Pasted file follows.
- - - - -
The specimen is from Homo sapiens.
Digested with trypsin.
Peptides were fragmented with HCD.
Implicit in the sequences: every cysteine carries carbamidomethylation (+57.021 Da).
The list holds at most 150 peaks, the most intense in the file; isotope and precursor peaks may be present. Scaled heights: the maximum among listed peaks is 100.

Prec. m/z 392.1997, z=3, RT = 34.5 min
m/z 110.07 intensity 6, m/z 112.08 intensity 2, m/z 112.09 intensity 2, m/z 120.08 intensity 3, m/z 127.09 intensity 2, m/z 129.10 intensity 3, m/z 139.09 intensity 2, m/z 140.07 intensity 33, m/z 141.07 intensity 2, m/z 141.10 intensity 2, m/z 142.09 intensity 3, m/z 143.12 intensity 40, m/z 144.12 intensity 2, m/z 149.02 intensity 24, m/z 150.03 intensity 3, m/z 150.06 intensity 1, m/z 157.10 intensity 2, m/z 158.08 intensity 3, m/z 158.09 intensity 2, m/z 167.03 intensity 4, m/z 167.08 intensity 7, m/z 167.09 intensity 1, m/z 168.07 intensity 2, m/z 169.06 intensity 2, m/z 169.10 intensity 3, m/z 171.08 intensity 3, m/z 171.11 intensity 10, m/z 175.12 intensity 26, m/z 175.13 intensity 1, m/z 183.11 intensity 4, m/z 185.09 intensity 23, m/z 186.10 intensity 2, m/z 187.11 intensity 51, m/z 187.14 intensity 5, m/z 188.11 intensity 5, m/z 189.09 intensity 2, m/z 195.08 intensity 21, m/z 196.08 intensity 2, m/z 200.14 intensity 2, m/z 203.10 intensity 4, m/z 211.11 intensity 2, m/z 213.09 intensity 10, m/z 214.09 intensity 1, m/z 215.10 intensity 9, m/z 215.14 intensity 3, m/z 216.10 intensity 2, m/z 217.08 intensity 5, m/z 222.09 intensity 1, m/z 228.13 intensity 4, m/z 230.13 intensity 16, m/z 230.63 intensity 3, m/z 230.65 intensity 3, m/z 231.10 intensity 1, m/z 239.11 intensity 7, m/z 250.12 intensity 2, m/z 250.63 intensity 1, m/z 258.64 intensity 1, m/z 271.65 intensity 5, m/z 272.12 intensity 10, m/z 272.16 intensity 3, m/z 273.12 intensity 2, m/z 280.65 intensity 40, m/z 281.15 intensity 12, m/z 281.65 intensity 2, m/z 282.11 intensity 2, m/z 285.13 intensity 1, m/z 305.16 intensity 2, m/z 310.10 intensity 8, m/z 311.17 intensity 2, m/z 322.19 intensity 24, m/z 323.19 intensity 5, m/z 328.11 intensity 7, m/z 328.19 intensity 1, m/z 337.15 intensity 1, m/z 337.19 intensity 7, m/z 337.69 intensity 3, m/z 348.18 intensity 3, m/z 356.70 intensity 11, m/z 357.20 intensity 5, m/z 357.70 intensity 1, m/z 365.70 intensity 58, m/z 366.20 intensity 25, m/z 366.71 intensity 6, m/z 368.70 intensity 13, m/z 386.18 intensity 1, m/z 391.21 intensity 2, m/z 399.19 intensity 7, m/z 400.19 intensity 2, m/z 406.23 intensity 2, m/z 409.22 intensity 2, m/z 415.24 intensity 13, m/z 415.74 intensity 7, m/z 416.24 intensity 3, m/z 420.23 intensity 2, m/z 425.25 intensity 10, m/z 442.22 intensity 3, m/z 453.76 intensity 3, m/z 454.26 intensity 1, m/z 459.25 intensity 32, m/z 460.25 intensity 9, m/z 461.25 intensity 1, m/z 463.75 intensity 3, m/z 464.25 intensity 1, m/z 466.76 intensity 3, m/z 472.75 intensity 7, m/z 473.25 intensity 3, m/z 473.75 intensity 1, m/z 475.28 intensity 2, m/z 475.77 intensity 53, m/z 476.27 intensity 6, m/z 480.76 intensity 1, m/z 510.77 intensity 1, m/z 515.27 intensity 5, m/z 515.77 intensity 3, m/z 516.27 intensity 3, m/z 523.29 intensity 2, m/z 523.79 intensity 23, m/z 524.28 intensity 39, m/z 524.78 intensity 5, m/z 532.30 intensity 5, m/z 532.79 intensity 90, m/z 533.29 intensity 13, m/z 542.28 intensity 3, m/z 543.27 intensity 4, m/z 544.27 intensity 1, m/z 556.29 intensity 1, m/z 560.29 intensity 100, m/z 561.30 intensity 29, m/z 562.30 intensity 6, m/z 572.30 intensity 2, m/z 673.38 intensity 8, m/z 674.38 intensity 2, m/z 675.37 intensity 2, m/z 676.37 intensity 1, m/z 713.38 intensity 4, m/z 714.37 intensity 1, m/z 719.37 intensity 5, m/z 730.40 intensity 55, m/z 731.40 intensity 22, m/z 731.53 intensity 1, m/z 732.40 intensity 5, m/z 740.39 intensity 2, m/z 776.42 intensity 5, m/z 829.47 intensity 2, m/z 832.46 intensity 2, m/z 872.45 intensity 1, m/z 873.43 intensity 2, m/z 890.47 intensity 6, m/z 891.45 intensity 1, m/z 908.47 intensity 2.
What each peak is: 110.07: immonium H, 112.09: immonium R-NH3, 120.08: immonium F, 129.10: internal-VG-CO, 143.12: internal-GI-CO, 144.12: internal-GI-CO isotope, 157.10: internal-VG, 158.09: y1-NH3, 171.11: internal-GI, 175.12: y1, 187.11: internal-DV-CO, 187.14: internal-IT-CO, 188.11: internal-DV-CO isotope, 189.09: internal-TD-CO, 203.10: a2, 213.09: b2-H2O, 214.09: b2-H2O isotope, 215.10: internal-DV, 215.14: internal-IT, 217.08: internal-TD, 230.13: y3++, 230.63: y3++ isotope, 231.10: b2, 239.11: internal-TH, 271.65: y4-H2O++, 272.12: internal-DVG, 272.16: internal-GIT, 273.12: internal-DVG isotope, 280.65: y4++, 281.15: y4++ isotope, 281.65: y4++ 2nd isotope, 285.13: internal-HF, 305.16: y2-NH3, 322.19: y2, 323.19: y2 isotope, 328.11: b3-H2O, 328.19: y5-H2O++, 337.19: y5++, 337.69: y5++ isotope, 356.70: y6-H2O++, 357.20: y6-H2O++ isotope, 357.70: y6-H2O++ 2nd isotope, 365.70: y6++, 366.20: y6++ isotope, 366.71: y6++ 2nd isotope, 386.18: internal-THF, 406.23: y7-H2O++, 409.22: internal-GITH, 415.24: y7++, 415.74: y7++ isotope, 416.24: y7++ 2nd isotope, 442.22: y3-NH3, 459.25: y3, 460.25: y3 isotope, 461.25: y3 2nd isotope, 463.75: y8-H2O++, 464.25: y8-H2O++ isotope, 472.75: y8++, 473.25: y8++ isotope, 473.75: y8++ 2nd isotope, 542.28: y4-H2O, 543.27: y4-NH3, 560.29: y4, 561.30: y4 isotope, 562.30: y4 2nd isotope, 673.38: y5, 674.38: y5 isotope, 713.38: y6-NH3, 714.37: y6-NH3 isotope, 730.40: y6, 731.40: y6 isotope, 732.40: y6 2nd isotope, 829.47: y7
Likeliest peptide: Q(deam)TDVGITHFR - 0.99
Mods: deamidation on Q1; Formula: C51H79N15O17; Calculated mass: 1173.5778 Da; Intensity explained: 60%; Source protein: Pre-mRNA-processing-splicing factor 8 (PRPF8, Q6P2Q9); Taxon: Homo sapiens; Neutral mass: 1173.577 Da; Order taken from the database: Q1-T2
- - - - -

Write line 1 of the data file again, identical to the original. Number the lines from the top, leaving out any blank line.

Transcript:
The specimen is from Homo sapiens.